The big tech news is the recent torrent of capital to Africa Internet Group (AIG)—which owns online retailer Jumia and 9 other e-ventures.
AIG announced €300 million ($326 million) in funding from backers including Goldman Sachs and MTN. CEO Sacha Poignonnec confirmed the new financing brings company equity to €1.005bn ($1.08bn). This clears the hurdle for AIG to become Africa’s first startup unicorn.
While the company would not provide a full round breakdown, it includes the €75 million ($83 million) AXA Insurance commitment TechCrunch recently reported AIG’s best funded ecommerce startup Jumia received over $200 million from 2012-2014 and is valued at $555 billion.
There are a couple key takeaways here. First, this big name money is a symbolic vote of confidence in the value proposition of e-commerce tapping Africa’s growing consumer power. AIG’s extensive startup network includes online platforms across hotel (Jovago), fashion (Zando), employment (Everjobs), real estate (Lamudi), and transportation (EasyTaxi) services.
Second, the recent growth of startups such as AIG and imminent fintech unicorn Interswitch indicate new dynamics in African markets. Even as Nigeria, the continent’s largest economy and oil-producer, takes hits from lower commodities prices and China’s downturn it is still producing billion dollar tech companies.
On tech creating new African opportunities, commercial drone startups on the continent have taken off. South Africa’s Rocketmine provides “aerial data solutions” in mining, agriculture, and civil engineering. It expects to book just over $1 million in revenue in 2016, CEO Chris Clark told TechCrunch in this feature on Africa’s drone markets.
Ghana’s Aeroshutter offers aerial photography, commercial property surveillance, and ads for a client list including Best Western, TEDx, and Vodaphone. Both ventures precede the anticipated debut of commercial drone delivery in Africa, which could be one to two years off.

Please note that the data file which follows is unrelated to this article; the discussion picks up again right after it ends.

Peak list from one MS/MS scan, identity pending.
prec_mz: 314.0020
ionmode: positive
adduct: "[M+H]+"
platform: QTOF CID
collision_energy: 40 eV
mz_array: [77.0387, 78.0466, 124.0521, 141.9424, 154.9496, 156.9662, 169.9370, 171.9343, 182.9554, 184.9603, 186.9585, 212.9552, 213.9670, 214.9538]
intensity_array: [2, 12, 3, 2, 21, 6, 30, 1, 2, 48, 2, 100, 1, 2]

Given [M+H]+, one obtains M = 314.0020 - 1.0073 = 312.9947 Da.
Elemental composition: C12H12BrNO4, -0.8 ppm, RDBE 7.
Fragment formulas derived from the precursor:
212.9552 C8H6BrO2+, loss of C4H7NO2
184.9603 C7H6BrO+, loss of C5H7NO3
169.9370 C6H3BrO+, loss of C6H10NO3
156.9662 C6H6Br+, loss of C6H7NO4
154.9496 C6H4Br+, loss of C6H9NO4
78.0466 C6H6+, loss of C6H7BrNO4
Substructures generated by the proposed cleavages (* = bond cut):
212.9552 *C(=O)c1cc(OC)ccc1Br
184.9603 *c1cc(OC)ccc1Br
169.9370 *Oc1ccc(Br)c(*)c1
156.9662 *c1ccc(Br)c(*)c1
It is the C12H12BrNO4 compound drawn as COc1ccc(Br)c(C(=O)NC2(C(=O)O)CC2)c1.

IBM Research Africa entered its third year in Kenya. The blue chip company opened a $100 million research lab in Nairobi in 2013 and is re-creating a Watson-inspired African tech platform—dubbed Lucy—to “solve the continent’s grand challenges.” IBM’s Research Africa’s work is definitely more pocket-protector tech than the hoodie startup variety. TechCrunch caught up with IBM’s Dr. Kamal Bhattacharya on the Africa lab’s progress to date and plans to open a new research lab in South Africa later this year.
In industry movements, Juliana Rotichannounced she would step down as executive director of global software company Ushahidi to join Africa Technology Ventures, where’ll she’ll assist in raising a $50 million VC fund. The Kenyan tech leader (along with cohorts Erik Hersman, Ory Okolloh, and Daudi Were) is an architect of many Silicon Savannah hallmarks: e.g., Ushahidi, the iHUB innovation center, and the solar powered mobile Wi-Fi device BRCK.
African developers from the Andela talent accelerator are filtering into positions at Fortune 500 companies around the world. So confirmed CEO Jeremy Johnson while giving me a tour of Andela’s New York offices. The U.S. founded company (backed by investors such as Steve Case, FB founder Chris Hughes, and the Omidyar Network) has fellows programs in Nigeria and Kenya to train the top one percent of African techies to become coders at global startups and blue chip companies.
Source: Tech Crunch